Successful Turkey Hunt: A Technique to Easily Clean A Tom (Episode 493 Transcript)

This is the video transcript. To watch the video for this episode click here.

GRANT: Soon, we’ll be celebrating Mother’s Day and hope this year you do what most of the GrowingDeer Team is doing and spend some quality time with mom.

GRANT: It’s the time of year to chase turkeys here in the Midwest. And during the early season in Missouri, I was doing more chasing than tagging.

GRANT: Opening day, I had a great encounter with a tom that gobbled many times.

GRANT: But he never offered a clean shot. (Inaudible)

GRANT: This time of year we move most of our Reconyx cameras from where we would expect to see deer to where we expect to see turkeys.

GRANT: One of those cameras was placed at a plot we call Clover Mountain and every few days it would show a tom using the area.

GRANT: Based on that information, several days ago Clay and I hunted Clover Mountain, but we never heard or saw a tom in that area.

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GRANT: Yesterday during the early evening I heard a tom near Clover Mountain and I assumed he’d roost close by.

GRANT: Early this morning Tyler and I went to Clover Mountain hoping that bird would fire off.

GRANT: I gave a few calls and a tom on both sides of the mountain responded.

GRANT: It sounded like the tom to our west was closer and had an easier path to approach where we were set up.

GRANT: (Whispering) That bird. It’s either turned around or a lot closer. One or the other.

GRANT: The next gobble was from the tom on the east side of the mountain and he sounded a good bit closer.

GRANT: (Whispering) This bird’s gonna come in, but we’re in a bad setup.

GRANT: Once the toms hit the ground, we decided to reposition to a cedar tree that gave us more cover.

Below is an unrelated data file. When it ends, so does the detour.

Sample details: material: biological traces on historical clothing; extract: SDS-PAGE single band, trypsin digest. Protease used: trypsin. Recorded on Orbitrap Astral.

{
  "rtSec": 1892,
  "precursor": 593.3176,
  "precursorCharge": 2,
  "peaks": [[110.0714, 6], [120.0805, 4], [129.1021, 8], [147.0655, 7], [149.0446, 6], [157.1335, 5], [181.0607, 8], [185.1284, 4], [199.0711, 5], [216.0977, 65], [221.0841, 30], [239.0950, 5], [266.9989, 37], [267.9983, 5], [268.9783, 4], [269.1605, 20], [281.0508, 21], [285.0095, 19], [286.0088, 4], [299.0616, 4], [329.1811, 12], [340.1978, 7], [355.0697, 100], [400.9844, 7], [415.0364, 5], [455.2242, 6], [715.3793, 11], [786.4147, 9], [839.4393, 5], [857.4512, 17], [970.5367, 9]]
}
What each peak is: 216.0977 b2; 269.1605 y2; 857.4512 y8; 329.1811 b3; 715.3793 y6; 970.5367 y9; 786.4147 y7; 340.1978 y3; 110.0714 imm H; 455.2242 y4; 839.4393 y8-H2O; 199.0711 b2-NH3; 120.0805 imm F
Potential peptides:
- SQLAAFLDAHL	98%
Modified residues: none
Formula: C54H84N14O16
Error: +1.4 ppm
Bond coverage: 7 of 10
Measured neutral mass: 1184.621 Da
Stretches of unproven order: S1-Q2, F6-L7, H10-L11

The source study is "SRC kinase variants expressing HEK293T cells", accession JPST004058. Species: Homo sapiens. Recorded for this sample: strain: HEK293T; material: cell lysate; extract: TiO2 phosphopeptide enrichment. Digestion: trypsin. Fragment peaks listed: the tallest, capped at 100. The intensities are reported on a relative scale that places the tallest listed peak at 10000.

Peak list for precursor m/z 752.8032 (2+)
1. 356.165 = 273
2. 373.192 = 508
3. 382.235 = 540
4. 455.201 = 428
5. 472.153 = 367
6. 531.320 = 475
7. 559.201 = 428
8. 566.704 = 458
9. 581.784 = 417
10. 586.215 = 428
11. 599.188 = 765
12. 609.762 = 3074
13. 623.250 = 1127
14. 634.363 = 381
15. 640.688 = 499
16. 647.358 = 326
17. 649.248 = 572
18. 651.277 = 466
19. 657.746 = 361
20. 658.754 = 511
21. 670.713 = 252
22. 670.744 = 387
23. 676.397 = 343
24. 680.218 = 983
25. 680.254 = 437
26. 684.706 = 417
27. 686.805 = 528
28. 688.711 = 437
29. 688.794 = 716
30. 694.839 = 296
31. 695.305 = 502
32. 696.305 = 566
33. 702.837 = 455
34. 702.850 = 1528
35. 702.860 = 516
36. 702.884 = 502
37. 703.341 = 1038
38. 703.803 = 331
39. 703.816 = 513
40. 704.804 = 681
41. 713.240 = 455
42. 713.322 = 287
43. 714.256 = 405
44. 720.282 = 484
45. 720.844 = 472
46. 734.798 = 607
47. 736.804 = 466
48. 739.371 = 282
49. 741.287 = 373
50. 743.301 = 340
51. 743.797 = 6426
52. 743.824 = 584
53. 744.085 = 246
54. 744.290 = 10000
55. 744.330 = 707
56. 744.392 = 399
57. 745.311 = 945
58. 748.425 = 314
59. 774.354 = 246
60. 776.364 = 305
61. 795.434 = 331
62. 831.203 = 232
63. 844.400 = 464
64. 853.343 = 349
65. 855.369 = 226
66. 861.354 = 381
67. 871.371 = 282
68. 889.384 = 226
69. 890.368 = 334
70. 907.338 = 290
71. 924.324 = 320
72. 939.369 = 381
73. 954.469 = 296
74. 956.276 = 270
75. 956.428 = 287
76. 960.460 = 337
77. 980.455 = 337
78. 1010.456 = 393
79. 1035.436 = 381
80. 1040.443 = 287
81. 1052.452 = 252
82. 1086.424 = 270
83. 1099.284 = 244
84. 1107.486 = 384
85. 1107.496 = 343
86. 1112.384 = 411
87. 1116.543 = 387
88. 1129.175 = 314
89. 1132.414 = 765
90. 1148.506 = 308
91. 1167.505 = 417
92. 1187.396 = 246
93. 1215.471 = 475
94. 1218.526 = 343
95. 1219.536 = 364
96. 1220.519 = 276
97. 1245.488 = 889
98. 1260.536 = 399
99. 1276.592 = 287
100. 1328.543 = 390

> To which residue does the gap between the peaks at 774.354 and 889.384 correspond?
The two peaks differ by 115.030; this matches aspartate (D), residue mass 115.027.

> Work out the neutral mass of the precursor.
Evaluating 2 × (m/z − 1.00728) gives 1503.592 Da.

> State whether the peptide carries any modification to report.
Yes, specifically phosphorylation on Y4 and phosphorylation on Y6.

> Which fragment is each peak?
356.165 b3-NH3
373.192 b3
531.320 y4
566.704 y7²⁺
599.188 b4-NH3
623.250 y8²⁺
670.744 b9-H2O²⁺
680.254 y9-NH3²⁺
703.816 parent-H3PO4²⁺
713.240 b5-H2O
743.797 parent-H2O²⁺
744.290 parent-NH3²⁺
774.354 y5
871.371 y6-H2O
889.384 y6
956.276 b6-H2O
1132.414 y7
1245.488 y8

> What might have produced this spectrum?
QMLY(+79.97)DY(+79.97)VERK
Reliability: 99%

GRANT: It wasn’t long until he gobbled again and it sounded like he’d made it to the top of the mountain.

GRANT: (Whispering) I think that one’s actually closer.

GRANT: (Whispering) Need to be looking around and figure out how we can turn around. Because that one’s gonna come in first, I think. Oh my gosh, he’s close. That’s the one behind us, isn’t it? Just let him walk by us.

GRANT: (Whispering) He’s down in the field somewhere.

GRANT: (Whispering) He may swing around us.

GRANT: (Whispering) He swung around.

GRANT: We couldn’t see or film the tom, but we knew he was very close because I could hear every bit of his gobble.

GRANT: (Whispering) That’s the one I want.

GRANT: (Whispering) Be over there by this big oak, Tyler.

GRANT: (Whispering) Where? I see him; I see him; I can kill him.

TYLER: (Whispering) I’m on him.

GRANT: (Whispering) If he gets on top of the oak, I’ll probably take him.

GRANT: (Whispering) Yeah.

GRANT: (Whispering) Can you still see him?

GRANT: (Whispering) Thank you, Jesus.

GRANT: You know, you know that part you said about when you get comfortable? When I stand up, I might get comfortable ‘cause if you look where I’m sitting, I’m on the slope on gravel. I’m not being crude, but my fanny is gonna look like I was in a tiger fight when I stand up.

GRANT: Whew baby. That was good, man.

GRANT: He was back here…

TYLER: Way back there.

GRANT: We set up for a bird over here.

GRANT: And this one was off the slope down in the valley. It was like, “Is that on our property?”

GRANT: So we set up looking this way. This bird went silent on us. And I was calling and scratching leaves and doing my thing. And all of a sudden, I said, “This bird’s closer. We might want to think about moving over here and he’ll come back this way.”

GRANT: But I really thought this bird would come on in.

TYLER: I thought he was, too.

GRANT: And then he gobbled here off the edge of the food plot. And I thought, “Oh, it’s a little late for that now.”

GRANT: We gonna have to let him walk by. And fortunately, I was — I literally was – praying.

GRANT: He dropped off the ridge, went below us. Obviously, could see the decoy, so he swung back up.

TYLER: Yeah.

GRANT: ‘Cause I had it set right there on the lip.

TYLER: Yeah.

GRANT: And I could hear him. I kept tracking and moving my gun and tracking. And he popped up right there, I’m guessing 50 yards.

GRANT: And I would have waited and let him come back here to the decoy, but I was afraid he would — something would go wrong.

TYLER: Hmm, hmm.

GRANT: And being the third week of Missouri season, I knew I could take him there, so I enjoyed the show, let him gobble a few times and touched her off.

GRANT: That was a classic Ozark Mountain hunt, folks. This isn’t Kansas where you see ‘em coming 400 yards across the field. This is Ozark Mountain country where, I’m guessing, we can see seven yards this way.